Post-Heimat : a meeting

The way forward for German refugee theatre

What happens when we leave the black box?

In recent times, German theatre has made a remarkable contribution to the debate around migration and open borders, welcoming the million-plus refugees who arrived in the summer of 2015, with open-armed practical help, working to connect them with local communities and playing a key role in easing their acceptance into German society. A lot of the theatrical work created presented stories of the exile experience – the war, the journeys, the bureaucracy, the hopes and fears, the process of settling into new lives – offering audiences insights and an opportunity to understand. But after three years, it’s time to move on, to a “post-migrant” theatre addressing those universal human concerns that theatre is built upon, rather than just continuing with the testimony. Reflecting the new diversity of current German society from new perspectives, both cultural and experiential.

In the past year, the welcome has started to give way to backlash in some parts of Germany with concerns being raised around German identity – “Heimat” – and the borders being tightened again, a trend that’s been growing across Europe. Despite this, the ongoing movement of people and the need to cross borders is likely to continue, whether because of local wars or global climate change or even because some people want to move around, to try living somewhere else. Far from shutting down, the social debate around migration and borders needs to expand, along with our thinking.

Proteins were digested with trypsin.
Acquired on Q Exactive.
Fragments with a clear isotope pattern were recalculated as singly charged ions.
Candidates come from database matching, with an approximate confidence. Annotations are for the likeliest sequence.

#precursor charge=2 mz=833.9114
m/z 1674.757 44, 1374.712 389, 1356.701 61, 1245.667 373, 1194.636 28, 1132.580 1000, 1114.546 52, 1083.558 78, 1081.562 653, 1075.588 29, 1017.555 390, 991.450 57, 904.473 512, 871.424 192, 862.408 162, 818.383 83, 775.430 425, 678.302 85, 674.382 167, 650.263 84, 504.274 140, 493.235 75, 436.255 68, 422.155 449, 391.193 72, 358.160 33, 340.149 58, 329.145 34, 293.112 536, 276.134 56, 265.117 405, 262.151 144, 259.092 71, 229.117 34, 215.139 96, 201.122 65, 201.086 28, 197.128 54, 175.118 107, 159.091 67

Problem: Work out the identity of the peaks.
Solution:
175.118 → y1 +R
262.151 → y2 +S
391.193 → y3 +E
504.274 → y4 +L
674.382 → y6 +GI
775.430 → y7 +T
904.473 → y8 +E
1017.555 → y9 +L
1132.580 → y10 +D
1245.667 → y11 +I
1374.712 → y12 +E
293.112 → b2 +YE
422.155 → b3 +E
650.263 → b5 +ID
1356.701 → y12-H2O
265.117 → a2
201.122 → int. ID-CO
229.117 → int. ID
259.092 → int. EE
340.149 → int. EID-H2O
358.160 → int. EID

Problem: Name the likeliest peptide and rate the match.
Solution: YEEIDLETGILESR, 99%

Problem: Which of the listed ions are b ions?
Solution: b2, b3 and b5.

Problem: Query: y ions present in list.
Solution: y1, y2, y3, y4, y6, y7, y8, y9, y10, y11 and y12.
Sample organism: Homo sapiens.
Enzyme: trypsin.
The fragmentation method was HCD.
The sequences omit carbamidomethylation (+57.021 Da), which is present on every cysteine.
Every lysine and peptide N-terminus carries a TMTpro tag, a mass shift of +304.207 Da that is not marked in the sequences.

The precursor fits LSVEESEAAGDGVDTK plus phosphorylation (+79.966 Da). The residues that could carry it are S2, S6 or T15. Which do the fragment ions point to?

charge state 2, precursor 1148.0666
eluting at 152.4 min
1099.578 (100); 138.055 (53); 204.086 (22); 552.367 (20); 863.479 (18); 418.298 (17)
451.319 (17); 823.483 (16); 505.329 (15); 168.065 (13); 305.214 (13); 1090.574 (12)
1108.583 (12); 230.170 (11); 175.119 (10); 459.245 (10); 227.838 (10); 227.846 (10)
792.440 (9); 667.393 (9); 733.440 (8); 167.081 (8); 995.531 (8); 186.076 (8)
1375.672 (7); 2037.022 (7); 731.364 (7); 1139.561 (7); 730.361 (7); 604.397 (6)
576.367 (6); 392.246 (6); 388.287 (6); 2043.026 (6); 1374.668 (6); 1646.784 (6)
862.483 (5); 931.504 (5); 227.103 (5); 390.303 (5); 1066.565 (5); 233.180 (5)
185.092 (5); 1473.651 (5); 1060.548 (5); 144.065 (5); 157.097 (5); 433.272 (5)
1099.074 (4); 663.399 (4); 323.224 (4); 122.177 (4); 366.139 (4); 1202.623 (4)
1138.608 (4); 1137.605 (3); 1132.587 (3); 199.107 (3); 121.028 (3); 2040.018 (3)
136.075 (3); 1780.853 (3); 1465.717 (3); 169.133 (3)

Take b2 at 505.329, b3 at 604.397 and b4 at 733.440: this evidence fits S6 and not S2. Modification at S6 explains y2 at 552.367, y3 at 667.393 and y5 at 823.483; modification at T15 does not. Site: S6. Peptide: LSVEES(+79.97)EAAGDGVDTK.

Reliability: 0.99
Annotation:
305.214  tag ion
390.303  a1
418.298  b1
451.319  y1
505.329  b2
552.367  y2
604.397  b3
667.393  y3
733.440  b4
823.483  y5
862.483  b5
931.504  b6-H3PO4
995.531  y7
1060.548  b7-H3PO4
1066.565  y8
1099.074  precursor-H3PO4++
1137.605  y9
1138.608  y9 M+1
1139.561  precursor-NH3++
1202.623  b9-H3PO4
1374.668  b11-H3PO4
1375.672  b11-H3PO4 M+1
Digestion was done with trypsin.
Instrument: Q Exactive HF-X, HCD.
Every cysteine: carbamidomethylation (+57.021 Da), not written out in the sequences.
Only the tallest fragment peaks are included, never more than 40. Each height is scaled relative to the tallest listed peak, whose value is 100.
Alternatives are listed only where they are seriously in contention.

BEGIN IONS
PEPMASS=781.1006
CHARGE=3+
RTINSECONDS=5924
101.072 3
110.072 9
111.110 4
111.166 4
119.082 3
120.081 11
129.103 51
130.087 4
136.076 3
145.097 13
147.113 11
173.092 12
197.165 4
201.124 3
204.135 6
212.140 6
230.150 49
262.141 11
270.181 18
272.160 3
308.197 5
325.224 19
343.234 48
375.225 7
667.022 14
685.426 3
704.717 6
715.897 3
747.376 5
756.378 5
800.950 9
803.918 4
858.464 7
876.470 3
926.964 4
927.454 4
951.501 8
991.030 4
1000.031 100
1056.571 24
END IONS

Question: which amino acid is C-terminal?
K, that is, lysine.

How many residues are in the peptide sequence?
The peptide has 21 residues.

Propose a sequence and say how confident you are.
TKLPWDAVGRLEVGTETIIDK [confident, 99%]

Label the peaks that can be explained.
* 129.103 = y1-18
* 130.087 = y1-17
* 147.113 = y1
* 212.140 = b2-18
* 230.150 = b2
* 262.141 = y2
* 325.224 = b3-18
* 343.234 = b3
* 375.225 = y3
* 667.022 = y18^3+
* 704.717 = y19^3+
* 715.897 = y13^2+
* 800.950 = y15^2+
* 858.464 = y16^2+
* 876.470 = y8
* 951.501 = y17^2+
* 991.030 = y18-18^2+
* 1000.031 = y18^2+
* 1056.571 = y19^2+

This issue has latterly dropped out of many mainstream theatre programmes, but across Germany, there are a number of companies, some long-established, with a specific focus on developing and presenting work by people from different cultures. Overall the scene has been somewhat fragmented, even vulnerable, and this is where the Post-Heimat Meeting comes in.

An initiative of a Munich City theatre, Münchner Kammerspiele, and Ruhrorter, a small independent company making site-specific work with refugees in the post-industrial Ruhr landscape, the aim is to create a network, bringing the companies together to learn from each other and seeking a comprehensive way forward. The name, post-Heimat, derives from a desire to move beyond ‘integration,’ (a notion of homogenising everyone into a specific idea of German identity), to embracing a diverse society that celebrates difference.

Artboard 7